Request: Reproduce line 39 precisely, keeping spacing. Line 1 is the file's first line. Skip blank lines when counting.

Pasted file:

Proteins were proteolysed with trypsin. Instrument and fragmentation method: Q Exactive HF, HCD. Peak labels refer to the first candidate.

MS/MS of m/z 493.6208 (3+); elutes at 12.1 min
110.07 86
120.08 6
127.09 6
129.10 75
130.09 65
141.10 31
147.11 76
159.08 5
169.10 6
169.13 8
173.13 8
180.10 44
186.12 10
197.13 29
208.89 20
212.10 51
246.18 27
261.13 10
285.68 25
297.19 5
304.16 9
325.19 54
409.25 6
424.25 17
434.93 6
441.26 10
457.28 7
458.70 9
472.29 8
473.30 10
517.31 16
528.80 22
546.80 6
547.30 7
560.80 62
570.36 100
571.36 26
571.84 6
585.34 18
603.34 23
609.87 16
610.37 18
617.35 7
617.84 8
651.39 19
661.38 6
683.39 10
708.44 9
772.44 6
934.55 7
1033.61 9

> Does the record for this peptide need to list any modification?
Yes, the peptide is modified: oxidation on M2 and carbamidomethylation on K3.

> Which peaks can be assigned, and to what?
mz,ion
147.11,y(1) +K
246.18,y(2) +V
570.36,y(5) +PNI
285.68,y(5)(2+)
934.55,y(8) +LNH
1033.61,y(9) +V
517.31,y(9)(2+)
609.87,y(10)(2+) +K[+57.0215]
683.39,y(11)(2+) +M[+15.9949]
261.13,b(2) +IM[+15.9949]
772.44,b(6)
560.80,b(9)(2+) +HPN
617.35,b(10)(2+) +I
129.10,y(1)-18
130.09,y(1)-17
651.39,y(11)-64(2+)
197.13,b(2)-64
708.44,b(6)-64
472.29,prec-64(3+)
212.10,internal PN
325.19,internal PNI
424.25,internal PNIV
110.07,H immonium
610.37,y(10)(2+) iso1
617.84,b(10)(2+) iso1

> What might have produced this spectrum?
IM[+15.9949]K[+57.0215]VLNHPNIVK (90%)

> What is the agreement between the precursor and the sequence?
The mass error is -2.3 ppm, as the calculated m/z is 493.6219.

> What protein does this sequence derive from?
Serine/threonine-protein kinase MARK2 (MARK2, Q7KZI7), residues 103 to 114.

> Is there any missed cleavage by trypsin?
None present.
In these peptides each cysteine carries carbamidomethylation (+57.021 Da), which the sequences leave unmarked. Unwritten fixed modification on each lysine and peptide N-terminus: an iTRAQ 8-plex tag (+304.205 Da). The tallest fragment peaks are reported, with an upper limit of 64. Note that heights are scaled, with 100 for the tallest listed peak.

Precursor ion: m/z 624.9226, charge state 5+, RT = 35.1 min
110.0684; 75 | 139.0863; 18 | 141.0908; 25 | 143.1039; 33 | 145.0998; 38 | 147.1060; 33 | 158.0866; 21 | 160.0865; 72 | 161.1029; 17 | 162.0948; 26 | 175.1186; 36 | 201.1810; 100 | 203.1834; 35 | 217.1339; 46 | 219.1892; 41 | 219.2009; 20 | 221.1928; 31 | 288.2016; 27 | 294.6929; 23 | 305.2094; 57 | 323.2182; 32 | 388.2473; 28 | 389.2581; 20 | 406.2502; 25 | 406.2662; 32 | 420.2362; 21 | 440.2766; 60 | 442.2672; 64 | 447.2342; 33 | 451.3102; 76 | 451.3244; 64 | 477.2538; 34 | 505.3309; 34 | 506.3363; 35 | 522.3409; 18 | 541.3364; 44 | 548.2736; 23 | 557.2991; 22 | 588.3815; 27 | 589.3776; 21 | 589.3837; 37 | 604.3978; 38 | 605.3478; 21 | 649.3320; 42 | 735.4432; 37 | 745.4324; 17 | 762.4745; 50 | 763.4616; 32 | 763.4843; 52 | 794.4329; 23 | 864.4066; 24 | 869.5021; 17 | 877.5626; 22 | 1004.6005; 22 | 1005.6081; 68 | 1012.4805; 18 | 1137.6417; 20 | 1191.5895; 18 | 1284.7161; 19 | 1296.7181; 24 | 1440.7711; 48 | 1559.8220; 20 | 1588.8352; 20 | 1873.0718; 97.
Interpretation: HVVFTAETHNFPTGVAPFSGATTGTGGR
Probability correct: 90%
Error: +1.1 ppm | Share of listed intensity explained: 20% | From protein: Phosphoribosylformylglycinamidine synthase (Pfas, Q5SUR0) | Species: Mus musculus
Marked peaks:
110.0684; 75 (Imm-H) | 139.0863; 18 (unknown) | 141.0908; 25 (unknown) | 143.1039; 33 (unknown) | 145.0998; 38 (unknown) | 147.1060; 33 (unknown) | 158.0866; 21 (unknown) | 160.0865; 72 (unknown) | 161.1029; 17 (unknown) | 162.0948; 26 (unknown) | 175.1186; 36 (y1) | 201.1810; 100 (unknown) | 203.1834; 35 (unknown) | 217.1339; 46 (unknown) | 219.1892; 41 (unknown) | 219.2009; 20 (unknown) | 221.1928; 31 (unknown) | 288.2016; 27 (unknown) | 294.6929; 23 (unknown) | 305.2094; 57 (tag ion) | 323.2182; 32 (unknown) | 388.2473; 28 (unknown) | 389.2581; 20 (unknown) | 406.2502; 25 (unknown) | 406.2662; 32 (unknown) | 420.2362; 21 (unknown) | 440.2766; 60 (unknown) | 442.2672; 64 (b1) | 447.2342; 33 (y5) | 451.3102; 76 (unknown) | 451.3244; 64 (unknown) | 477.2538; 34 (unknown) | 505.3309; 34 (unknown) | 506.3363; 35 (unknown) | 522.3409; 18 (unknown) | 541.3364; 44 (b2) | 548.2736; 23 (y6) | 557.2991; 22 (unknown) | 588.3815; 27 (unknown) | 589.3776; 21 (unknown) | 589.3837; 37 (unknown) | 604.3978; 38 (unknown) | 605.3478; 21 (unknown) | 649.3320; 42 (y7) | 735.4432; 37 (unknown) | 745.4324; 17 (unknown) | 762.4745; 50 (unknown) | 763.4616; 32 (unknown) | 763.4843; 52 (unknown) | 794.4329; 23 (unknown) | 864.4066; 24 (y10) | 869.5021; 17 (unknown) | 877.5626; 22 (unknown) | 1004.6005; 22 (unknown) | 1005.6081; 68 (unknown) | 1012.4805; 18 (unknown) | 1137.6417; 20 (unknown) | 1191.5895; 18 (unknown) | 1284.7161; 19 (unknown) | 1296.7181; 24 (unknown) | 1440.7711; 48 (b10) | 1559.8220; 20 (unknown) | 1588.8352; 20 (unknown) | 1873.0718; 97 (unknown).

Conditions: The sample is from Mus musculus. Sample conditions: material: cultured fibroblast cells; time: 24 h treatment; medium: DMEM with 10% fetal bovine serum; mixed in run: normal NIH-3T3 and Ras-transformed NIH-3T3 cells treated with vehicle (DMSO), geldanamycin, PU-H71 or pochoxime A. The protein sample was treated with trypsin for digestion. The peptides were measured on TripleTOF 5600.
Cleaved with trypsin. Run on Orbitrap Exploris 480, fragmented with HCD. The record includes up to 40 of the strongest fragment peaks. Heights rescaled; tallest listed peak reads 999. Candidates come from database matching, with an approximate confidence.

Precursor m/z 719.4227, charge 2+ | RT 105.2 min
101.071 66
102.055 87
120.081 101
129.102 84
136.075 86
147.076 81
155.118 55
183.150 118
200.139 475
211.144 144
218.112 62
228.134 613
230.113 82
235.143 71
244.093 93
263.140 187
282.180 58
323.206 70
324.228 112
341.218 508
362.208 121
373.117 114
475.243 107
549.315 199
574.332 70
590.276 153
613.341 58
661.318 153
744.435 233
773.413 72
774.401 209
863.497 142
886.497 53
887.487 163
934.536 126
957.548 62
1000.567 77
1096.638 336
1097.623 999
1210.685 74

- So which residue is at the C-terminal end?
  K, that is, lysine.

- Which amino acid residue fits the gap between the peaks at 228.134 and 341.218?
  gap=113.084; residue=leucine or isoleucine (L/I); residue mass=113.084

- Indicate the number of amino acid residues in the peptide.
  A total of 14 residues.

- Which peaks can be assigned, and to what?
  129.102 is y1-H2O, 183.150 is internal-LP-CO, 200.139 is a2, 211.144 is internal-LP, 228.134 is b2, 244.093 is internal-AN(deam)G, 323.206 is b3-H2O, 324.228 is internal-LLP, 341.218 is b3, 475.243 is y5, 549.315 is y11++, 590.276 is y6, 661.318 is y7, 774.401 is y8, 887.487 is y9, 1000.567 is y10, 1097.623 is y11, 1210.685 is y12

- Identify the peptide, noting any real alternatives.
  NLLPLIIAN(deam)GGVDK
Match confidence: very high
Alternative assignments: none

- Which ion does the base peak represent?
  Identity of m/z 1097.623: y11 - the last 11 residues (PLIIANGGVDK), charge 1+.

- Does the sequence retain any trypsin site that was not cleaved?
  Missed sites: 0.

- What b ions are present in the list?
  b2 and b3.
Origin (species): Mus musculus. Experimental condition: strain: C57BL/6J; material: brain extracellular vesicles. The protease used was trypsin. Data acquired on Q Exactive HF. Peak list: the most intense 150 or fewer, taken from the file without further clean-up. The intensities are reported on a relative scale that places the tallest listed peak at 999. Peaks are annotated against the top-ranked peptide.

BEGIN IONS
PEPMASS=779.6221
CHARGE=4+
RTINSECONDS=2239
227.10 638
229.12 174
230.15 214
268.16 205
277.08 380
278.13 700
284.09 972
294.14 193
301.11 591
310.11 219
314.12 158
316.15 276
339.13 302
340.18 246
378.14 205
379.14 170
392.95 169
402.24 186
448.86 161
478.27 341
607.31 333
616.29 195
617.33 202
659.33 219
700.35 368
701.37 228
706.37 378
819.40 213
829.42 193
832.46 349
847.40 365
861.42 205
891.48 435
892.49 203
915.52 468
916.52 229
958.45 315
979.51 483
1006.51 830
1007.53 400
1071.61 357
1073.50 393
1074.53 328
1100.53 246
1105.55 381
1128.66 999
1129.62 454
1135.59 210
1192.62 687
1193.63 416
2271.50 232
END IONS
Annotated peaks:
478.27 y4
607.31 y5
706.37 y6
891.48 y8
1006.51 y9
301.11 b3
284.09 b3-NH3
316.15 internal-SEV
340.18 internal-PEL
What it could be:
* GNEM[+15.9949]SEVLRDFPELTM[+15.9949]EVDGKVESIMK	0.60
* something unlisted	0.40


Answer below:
571.36 26